Of the Musk Deer
Musk lies in the musk deer’s own nave,
But roam in the forest he does – it to seek;
Alike, God pervades heart to heart,
But men of the world this don’t conceive.
In man himself the Master dwells,
But man, deluded, knows not this,
So similar to the musk deer who
Again and again the grass sniffs.
The seeker of Ram*, says Kabir,
To the Singhal Island** did march;
When in himself he was convinced,
He found that Ram pervaded his heart.
God exists, profuse, in each place,
So don’t think He’s less here and more there,
Those who say He’s far – He is far,
Those who know Him near – He’s near.
I knew God to be far away,
But He is ubiquitous – here and there;
Thou didst know Him to be far off,
He’s far off though very near.
* Ram, one of the incarnations of Vishnu, and
the central character of the Ramayana epic
** Today known as Sri Lanka
Of the Virtueless
It drizzled in graceful drizzles,
On the stone fell showers of rain,
Soil melted when it got watered,
But the stone showed no mark of change.
Who utters as wells forth the tongue
Without thinking what he doth say,
Holding the sword of his tongue in hand
The souls of others he doth slay.
Cow-rich, elephant-rich, horse-rich,
And rich treasures of precious stones,
All those riches are like the dust
Until to man contentment comes.
Of the Middle
If I say I’m Hindu, I’m not,
Nor as well a Muslim I’m,
An effigy of five elements
– in me plays the spark divine.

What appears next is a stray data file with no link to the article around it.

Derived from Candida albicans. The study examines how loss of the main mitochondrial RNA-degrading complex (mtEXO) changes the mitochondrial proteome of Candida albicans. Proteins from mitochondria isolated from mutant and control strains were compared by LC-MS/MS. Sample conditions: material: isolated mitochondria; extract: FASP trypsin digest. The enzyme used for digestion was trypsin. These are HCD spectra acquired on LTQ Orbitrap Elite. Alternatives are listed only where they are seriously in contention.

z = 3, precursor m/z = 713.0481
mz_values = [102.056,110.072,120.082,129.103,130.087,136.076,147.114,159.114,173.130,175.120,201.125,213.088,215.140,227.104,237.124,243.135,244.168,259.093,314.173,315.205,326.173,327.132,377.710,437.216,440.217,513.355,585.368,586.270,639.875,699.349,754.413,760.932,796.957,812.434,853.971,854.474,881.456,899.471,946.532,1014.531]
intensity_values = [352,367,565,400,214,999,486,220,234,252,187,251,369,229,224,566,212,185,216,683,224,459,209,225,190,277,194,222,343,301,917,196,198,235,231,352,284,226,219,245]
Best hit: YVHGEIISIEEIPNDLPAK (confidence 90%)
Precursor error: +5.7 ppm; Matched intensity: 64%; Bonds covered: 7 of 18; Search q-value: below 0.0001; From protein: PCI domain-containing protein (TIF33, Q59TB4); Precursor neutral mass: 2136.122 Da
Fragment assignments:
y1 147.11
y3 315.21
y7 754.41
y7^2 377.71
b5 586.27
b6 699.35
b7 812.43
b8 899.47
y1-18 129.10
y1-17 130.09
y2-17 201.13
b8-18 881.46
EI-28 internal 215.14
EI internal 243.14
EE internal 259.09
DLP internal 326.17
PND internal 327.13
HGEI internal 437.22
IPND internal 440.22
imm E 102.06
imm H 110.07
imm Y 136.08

It’s not good in excess to speak,
Nor good in excess to keep mum,
To rain in excess is not good,
Nor good an excess of sun.
Pardon suits the magnanimous,
One who is low mischiefs befit;
Speak! In what way did Vishnu lose
When Bhrigu a kick did Him hit?
Where there’s mercy there’s religion;
Where there’s avarice there’s sin;
Where there is anger there is Death,
Where there’s pardon there God dwells in.
Kabir was born in 1440 in Lahartara (modern-day Varanasi), on the sacred Ganges River of India.
His mother, a Brahmin widow, had given birth to him long past the death of her husband – hence she
was socially disgraced. She left her new-born in some shrubs where he was discovered and adopted by
Neema and Neeru, a Muslim couple who were weavers.
Kabir became a disciple of Ramananda, who revered Vishnu as one of the Forms of God.
But as his devotion to poetry grew hand in hand with the breadth of his religious education,
Kabir worked out his own distinctive spirituality, drawing upon both Hinduism and Islam,
and bringing together what is essential in each faith.
Biographer Evelyn Underhill wrote that upon Kabir’s death in 1518 ” his Muslim and Hindu disciples disputed the possession of his body; which the Muslims wished to bury, the Hindus to burn. As they argued together, Kabir appeared before them, and told them to lift the shroud and look at that which lay beneath. They did so, and found in the place of the corpse a heap of flowers, half of which were buried by the Muslims at Maghar, and half carried by the Hindus to the holy city of Benares to be burned – fitting conclusion to a life which had made fragrant the most beautiful doctrines of two great creeds. ”
Poems translated from Hindi into English by Mohan Singh Karki
Àlùpàyídà / Metamorphosis
I stay very long in the river
And I become a fish
With a head made of coral
And fins which tame the distance
Of billowing depths
I stay very long in the fish
And I become a mountain
With a mist-cradled crest
And feet carpeted by grass
Which sweetens dawnbreath with jasmine magic
I stay very long on the mountain
And I become a bird
With a net of polyglot straw